“Seeing Early Judaism through four sectarian windows is myopic and unperceptive. A sensitive investigation of Early Judaism leads to the discernment of other groups; we must include in our description (at least) also the Hasidim, the Hellenists, the Nazarenes, the Samaritans, the Boethusians, the Herodians, the Hemerobaptists, the Masbothei, the Galileans, the mystics, the apocalyptic groups, the baptist movements led by John the Baptist, and others, perhaps including Jesus of Nazareth at the beginning of his public ministry, and the early followers of Jesus.”
Pseudepigraphic writings bankrupt the notion that Pharisees, Sadducees, Essenes and Zealots were the only Jewish sects in the first century.
Moreover, both Philo and Josephus tell us that the vast majority of Jews belonged to no sect. And as Charlesworth notes “Secular Jews probably did not write literature; they wrote legal and economic documents that almost always have not survived.”
“I am convinced that our customary sectarian approach to Early Judaism is inappropriate, and that reference to four major sects is no longer adequate if we want to portray sensitively religion and daily life in Early Judaism.”
The increased perception of the complexities in Early Judaism has led to a “corresponding hesitation to attribute any early Jewish document to one of the four great sects.” In Charlesworth’s edition of the Pseudepigrapha, not a single document is assigned, for example, to the Pharisees—or to any other sect.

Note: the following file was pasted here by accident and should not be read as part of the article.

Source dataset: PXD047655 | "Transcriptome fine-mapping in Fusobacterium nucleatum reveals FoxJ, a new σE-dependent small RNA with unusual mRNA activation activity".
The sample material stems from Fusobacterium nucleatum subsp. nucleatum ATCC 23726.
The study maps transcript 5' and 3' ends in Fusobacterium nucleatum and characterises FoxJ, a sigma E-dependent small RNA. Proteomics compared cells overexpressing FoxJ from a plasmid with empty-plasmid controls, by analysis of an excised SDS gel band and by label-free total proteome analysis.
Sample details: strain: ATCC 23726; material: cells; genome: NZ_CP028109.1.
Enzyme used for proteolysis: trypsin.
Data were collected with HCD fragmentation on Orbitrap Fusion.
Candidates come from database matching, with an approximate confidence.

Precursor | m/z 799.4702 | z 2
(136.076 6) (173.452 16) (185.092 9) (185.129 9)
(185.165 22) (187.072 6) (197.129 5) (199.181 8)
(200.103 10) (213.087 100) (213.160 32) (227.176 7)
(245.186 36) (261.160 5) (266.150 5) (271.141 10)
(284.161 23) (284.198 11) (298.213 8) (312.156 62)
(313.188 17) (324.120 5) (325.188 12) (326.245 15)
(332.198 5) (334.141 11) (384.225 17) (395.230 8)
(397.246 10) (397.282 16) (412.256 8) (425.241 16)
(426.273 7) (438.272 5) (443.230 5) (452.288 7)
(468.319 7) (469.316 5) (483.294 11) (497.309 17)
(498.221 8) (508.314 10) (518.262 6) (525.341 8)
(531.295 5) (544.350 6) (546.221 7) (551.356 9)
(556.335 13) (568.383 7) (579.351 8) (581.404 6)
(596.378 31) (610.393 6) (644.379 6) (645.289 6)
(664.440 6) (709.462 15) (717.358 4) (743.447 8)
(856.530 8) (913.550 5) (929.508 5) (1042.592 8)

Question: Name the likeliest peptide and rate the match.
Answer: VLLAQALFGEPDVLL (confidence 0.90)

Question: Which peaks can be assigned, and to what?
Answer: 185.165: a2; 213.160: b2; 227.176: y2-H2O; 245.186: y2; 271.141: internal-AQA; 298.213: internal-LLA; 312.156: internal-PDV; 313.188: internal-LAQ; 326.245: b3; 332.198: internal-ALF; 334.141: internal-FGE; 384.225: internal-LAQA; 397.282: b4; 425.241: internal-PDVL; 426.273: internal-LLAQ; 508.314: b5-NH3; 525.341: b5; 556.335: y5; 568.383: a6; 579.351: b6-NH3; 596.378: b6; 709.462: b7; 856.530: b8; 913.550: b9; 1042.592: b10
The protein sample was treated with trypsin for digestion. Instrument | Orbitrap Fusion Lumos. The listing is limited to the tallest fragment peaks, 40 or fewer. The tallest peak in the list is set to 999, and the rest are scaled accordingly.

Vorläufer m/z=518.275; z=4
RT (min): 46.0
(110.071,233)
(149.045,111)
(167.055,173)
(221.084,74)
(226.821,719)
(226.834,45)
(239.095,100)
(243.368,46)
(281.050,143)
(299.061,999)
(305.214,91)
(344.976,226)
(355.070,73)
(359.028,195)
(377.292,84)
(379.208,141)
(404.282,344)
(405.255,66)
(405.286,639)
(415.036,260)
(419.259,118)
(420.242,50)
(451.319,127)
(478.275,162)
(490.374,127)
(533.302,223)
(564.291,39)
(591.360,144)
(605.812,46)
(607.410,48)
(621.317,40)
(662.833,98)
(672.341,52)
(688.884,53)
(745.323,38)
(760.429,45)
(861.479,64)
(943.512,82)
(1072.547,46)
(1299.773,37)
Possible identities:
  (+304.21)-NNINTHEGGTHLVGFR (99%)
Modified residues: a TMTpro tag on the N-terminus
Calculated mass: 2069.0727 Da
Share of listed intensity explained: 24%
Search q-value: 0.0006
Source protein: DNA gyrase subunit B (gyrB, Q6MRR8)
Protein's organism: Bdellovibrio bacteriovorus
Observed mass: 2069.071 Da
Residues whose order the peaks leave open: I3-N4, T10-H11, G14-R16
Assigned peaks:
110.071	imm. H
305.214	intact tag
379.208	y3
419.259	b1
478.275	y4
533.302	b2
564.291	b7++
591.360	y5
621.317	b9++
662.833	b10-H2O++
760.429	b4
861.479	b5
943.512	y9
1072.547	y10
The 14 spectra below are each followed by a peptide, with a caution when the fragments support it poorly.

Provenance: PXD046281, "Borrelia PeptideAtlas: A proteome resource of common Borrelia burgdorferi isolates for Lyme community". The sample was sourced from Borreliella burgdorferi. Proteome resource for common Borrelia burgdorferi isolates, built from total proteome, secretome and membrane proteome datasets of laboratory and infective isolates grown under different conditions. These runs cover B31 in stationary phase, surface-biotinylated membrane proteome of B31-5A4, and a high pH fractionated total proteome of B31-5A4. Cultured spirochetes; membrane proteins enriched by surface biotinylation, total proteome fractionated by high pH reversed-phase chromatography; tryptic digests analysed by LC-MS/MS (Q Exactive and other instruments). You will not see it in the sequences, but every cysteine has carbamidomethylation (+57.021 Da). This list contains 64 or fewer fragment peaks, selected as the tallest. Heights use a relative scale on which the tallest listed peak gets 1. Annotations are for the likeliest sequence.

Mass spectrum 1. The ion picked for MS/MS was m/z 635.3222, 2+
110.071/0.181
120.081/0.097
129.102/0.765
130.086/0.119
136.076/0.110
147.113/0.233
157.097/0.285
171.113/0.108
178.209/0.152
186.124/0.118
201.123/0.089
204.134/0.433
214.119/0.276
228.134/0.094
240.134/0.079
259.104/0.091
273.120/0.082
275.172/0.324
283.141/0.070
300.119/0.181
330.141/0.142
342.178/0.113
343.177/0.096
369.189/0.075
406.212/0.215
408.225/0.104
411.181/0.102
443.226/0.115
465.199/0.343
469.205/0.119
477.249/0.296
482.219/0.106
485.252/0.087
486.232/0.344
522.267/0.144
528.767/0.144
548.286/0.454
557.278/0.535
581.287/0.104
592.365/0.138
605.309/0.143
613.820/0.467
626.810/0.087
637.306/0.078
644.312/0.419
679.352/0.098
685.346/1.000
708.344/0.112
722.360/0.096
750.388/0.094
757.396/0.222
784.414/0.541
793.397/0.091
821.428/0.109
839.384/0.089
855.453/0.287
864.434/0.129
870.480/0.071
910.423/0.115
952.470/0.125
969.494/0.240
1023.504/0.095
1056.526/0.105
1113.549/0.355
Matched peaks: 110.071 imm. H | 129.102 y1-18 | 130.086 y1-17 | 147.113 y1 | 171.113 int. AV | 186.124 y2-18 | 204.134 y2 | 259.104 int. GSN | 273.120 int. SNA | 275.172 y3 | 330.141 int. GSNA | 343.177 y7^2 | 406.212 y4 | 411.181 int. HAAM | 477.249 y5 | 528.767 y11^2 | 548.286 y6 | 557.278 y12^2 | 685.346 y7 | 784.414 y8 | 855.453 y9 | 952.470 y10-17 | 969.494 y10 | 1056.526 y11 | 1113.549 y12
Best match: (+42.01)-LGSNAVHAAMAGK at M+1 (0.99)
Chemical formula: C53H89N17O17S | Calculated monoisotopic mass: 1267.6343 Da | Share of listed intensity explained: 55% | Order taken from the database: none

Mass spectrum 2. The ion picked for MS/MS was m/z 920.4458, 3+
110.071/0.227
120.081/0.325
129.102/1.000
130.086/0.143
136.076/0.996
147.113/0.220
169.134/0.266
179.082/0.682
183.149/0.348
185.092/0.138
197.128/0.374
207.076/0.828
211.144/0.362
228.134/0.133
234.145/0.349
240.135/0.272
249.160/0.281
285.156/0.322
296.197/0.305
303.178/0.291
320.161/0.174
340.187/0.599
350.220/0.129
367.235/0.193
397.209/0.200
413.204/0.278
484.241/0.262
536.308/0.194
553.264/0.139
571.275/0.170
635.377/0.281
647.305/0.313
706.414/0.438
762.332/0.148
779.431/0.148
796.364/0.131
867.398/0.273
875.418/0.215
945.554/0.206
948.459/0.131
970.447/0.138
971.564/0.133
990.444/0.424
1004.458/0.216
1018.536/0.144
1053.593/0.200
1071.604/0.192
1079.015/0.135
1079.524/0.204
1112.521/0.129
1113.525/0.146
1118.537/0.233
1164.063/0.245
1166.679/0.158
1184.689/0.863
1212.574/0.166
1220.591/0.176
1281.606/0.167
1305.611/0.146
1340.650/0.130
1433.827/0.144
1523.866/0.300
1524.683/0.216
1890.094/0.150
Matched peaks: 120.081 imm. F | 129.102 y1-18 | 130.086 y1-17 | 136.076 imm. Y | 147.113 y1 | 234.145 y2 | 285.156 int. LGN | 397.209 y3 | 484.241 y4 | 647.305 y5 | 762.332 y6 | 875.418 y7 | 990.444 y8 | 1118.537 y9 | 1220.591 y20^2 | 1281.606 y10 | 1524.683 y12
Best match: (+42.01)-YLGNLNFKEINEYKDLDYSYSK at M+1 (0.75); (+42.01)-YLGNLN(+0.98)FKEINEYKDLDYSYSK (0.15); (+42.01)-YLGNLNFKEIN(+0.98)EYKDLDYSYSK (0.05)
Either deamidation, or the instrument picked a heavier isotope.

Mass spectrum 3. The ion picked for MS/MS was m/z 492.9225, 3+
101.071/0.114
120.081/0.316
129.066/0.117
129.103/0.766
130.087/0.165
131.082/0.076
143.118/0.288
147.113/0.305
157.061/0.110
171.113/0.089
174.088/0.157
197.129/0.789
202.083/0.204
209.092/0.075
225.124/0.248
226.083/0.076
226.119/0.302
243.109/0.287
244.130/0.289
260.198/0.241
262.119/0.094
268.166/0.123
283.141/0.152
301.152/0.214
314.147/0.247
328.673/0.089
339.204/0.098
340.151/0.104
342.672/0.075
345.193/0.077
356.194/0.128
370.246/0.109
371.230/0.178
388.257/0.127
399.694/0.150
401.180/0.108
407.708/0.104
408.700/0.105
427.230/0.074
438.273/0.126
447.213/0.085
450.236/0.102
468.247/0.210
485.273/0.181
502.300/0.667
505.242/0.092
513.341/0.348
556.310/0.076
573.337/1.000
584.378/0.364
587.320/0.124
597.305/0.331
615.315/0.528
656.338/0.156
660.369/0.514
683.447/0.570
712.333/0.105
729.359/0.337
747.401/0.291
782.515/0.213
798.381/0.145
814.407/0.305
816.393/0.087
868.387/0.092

As Charlesworth observes:
“We know far too little about the sects, The only sources for the Pharisees are the New Testament writings, Josephus, and a few paragraphs in the Mishnah; and certainly we all agree that these are tendentious and heavily edited. The Pharisees were far more latitudinarian than either our publications portray or the debates between Hillel and Shammai convey. A legalistically oriented Pharisee, for example, may have been closer in many ways to a Sadducee than to an apocalyptically-inspired fellow Pharisee. The Essenes likewise were subdivided into separate groups: some were celibate and monastic, others married and raised families. The Zealots, the last sect to appear of the popularly conceived ‘four sects,’ may have arisen only around 66 C.E. and they need to be distinguished from the brigands and the sicarii.”
As we appreciate the complexities of Early Judaism, the concept of “normative Judaism” in this period must be abandoned; nor can we succeed in a search for the “essence” of Early Judaism. The search for an essence “does not allow for the fundamental diversities in Early Judaism.” It is impossible, Charlesworth says, “to extract from the extant documents a systematic theology of Early Judaism.
“The old portrait of a normative 018Judaism has been shattered by the vast amount of new literary evidence from Early Judaism, especially the documents gathered together in the Old Testament Pseudepigrapha.” As is generally agreed among scholars and as Charlesworth puts it quite succinctly:
“The concept of a normative Judaism result[ed] primarily from a tendency to read back into pre-70 Judaism [before the Roman destruction of Jerusalem in 70 A.D.] the ‘religion’ found in much later, heavily edited rabbinic texts, and secondarily from the incorrect impression that Paul inaccurately portrayed a Judaism with a normative system. Most scholars have come to discard the concept of normative Judaism for pre-70 phenomena, but a few scholars linger on with this and other anachronistic models.”l1
We must be careful not to read post-70 circumstances (after the Roman destruction) back into the period of Christian Origins.